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Senate Trade Committee Leadership Issues Stern Editorial on WTO Reform

Senators Chuck Grassley (Republican-Iowa) and Ron Wyden (Democrat-Oregon), the chairman and ranking member of the Senate Finance Committee, published an editorial in CNN-Business on the occasion of the World Trade Organisation Public Forum. The two highest-ranking senators with lead oversight of U.S. trade policy repeatedly criticised mainland China, arguing that it has self-designated as a developing country “to shirk WTO commitments in critical areas such as agriculture and illegal subsidies”, failed to comply with provisions to report subsidies provided to its domestic industries, and instituted too many cybersecurity requirements on information and communication technology. The only other country criticised by name in the piece was India, for its ban on U.S. agricultural products “for alleged safety concerns.”

Most WTO members remain concerned about a U.S. decision to oppose the appointment of new judges to the Appellate Body, which will lead to a lack of a quorum by 10 December. Grassley and Wyden wrote that their “concerns about systemic and procedural problems with the Appellate Body are not new, nor are they partisan”, noting that both Republican and Democratic presidents have had trepidations about the operation of the Appellate Body. The two lawmakers do support progress on two current negotiations: the e-commerce talks and discussions to curtail fishing subsidies that ostensibly “have long promoted overfishing and unfair competition.”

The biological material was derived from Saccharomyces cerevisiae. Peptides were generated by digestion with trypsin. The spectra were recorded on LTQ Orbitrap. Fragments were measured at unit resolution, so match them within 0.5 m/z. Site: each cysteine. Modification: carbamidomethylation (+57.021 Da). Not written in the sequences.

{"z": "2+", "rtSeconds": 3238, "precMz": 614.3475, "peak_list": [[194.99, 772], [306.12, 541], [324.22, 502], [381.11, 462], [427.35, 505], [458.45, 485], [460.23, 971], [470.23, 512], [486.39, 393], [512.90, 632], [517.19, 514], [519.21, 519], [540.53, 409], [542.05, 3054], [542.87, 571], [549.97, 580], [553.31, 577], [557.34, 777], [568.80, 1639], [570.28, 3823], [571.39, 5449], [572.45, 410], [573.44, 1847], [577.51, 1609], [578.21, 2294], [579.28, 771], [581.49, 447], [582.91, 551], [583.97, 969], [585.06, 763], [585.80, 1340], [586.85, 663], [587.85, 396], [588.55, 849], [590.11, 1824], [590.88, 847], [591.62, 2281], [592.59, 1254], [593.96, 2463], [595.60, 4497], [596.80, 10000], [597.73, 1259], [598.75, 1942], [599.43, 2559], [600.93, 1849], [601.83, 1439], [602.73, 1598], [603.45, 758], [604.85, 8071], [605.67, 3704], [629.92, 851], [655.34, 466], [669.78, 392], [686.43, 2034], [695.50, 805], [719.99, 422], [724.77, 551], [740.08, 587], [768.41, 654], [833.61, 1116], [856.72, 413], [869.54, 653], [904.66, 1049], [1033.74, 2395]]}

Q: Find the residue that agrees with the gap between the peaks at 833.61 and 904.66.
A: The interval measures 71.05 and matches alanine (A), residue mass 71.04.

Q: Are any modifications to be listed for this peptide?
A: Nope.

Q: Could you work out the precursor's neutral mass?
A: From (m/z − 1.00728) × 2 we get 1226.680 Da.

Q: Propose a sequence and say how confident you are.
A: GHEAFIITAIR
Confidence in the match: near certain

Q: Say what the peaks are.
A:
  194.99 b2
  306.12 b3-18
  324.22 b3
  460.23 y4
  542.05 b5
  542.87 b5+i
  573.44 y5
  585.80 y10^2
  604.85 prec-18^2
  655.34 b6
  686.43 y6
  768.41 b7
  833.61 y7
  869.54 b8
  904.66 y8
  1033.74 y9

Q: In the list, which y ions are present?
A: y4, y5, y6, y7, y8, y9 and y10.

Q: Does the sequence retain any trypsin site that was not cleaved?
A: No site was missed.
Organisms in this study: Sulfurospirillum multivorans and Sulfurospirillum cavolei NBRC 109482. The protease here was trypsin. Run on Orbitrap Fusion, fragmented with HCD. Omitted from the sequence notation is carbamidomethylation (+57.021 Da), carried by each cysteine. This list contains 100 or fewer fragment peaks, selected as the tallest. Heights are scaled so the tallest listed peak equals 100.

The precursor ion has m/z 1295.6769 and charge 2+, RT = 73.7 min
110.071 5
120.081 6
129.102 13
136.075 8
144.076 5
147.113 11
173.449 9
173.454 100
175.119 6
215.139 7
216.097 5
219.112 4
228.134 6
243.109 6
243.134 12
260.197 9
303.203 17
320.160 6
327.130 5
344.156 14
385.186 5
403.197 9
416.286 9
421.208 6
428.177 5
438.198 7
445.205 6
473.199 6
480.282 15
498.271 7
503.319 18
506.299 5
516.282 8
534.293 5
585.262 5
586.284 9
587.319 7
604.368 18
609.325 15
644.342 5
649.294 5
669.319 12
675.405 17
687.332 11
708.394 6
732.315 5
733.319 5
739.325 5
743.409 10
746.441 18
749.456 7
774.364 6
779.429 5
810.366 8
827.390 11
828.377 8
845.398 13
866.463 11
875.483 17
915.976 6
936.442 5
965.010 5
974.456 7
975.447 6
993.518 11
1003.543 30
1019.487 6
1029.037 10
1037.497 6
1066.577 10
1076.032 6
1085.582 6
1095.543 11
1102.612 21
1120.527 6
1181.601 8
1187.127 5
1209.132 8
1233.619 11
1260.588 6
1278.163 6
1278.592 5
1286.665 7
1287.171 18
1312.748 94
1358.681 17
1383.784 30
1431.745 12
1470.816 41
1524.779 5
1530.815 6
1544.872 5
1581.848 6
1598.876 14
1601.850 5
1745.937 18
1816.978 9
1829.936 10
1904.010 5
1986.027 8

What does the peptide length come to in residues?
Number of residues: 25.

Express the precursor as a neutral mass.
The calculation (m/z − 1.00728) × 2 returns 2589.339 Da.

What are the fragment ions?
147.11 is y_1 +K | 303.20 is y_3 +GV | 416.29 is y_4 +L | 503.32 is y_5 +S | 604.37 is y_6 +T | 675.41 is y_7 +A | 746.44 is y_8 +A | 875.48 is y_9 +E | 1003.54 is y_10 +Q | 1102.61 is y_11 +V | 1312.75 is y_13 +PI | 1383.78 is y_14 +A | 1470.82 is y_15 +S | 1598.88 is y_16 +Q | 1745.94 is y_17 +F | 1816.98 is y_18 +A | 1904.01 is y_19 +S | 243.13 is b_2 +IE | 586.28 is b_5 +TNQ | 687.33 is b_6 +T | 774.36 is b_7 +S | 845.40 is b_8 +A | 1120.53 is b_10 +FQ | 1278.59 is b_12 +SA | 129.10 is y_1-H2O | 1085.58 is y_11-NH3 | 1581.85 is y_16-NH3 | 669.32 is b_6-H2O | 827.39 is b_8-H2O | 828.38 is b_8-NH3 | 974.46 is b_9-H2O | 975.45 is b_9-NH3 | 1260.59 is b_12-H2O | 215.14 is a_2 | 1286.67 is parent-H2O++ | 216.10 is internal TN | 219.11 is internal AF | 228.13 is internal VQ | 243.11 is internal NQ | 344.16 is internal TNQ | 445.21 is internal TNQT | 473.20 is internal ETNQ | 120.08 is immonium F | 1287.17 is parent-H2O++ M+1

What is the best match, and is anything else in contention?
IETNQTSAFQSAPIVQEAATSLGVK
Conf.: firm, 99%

The senators noted that the United States has been discussing its WTO reform concerns with the European Union and Japan, although it is not clear that those parties would agree that the U.S. proposal to change the way the WTO treats developing countries is just “targeted at strengthening the negotiating function of the organization.”  The lawmakers insisted that “it is time for members to confront and address the problems that are eroding the WTO's credibility and effectiveness” and cautioned that “these are problems that, if left unresolved, will endanger the WTO's future relevance.”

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